Postcard summer continues at the North Carolina Collection. We’re pleased to announce the launch of a new digital collection: North Carolina Postcards. Drawing from the extensive holdings of the North Carolina Collection Photographic Archives, the new online project contains around 800 images (with many more to come), browsable by subject and location.
You can spot a newcomer to North Carolina when they use the word “barbecue” as a verb. All Tar Heels know that barbecue is not something you do, it’s something you eat. See the caption below for an example of proper usage. The photo, from the Lee Wallace WPA photo album in the North Carolina Collection, was taken ca. 1936-1942 and shows a man hard at work at a pit in Ayden, N.C., home of the world-renowned Skylight Inn.
I’ve just added a generous number of titles to our What’s New in the North Carolina Collection page. This list is updated four times a year with our latest selections. Full citations can be found in the University Library catalog and these items are all available for use in the North Carolina Collection Reading Room. Check out the list under Pages in the right column.
I’ve never been to the Sundance Film Festival, but it sounds like fun. I imagine spending a strenuous day viewing independent films then dining well and relaxing by the fire in some cozy restaurant with a view of the snow-capped mountains and leisurely sipping a fine glass of . . . Cheerwine.
That’s right, the Sundance Catalog is now offering, among other luxury items, North Carolina’s very own cherry cola. The price is a little bit steeper than you’d find at, say, the Food Lion in Salisbury, but who knows, maybe the bottles sold in the catalog come from Robert Redford’s own private soda cellar.
A new exhibit, “Greetings from North Carolina: A Century of Postcards from the Durwood Barbour Collection,” has just opened in the North Carolina Collection Gallery. The exhibit features a couple of hundred postcards from the Durwood Barbour Collection. Barbour, a Raleigh deltiologist, amassed an impressive collection of more than 7,000 cards, which has recently been acquired by the North Carolina Collection.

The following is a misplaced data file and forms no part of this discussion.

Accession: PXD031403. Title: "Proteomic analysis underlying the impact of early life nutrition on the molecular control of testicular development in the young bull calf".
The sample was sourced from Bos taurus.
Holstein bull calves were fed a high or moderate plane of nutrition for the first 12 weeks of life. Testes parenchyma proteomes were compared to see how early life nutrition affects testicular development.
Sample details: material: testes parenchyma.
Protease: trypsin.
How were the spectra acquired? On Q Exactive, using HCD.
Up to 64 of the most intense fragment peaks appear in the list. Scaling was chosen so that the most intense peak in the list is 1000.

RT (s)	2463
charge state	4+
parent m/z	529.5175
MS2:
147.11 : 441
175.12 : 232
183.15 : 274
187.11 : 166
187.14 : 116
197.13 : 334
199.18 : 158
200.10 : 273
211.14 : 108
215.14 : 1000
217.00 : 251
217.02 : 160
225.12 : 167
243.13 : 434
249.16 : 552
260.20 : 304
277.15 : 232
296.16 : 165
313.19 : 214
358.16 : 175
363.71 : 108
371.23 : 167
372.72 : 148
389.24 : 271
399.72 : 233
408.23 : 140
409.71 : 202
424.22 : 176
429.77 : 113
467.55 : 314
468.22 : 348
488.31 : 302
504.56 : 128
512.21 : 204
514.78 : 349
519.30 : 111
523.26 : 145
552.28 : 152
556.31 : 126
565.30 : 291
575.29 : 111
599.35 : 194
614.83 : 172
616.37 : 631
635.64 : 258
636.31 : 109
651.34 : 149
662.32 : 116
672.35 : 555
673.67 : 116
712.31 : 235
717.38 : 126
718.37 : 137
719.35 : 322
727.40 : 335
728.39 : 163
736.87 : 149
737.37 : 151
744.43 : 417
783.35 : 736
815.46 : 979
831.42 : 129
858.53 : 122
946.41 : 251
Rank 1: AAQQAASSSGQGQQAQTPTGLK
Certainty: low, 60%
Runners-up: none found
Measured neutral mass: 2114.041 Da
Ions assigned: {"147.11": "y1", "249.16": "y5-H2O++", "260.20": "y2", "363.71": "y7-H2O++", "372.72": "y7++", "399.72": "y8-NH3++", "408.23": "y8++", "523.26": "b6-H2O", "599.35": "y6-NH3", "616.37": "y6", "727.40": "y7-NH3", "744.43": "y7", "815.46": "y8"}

As we begin to enter the hot days of Summer, like me you may already be yearning for cooler times. Look forward all the way to next January and remind yourself to check on the date for the Annual Wild Game Cookout sponsored by the Friends of Sampson County Waterways. Always a colorful event, the Cookout has in the past featured music and dancers, but the main event, always, is the cooking and eating of some unusual wild game treats. Haven’t had your fill of musk ox? Yearning for some delicious alligator tail? Fancy a nice beaver stroganoff? Sampson County next January is the place for you. Be sure to come early, the stroganoff goes fast.
This photograph depicts the fire at the textile mill in Avalon, N.C. on June 11, 1911. I had never heard of Avalon and so turned to the handy North Carolina Gazetteer to figure out exactly where it is. Or, in this case, was. The story of Avalon gives us a sense of just how important the local mill was to early 20th-century North Carolinians. The fire was a disaster, damaging the mill well beyond any point where it could have been repaired. With the primary engine of their economy gone, the people of Avalon, located in Rockingham County, loaded around sixty houses, a Moravian church, a school, and a company store onto horse-drawn rollers and moved the whole town two miles west to Mayodan.
The front page of today’s New York Times travel section lists, at the bottom of the page, the locations covered this week: Monaco; Shanghai; Antarctica; The Silk Road; Angkor; Concord, N.C.; and Venice. Does one seem to stand out from the others? Or do they all strike you as strange and exotic destinations worth planning a vacation around? The article on Concord is a “photo essay” on the Nextel All-Star Challenge held last month at the Lowe’s Motor Speedway.
We all know that North Carolina leads the nation when it comes to college basketball and pork barbecue. Now we can add another superlative: best beach. No less an authority than Dr. Beach himself has named Ocracoke Island as the best beach in the nation for 2007. The fourteen miles of beach on Ocracoke are part of the National Park Service’s Cape Hatteras National Seashore and are protected from development. With temperatures reaching into the nineties for much of the state this afternoon, this would be an awfully good day to head to the Outer Banks and see if Dr. Beach really knows his stuff.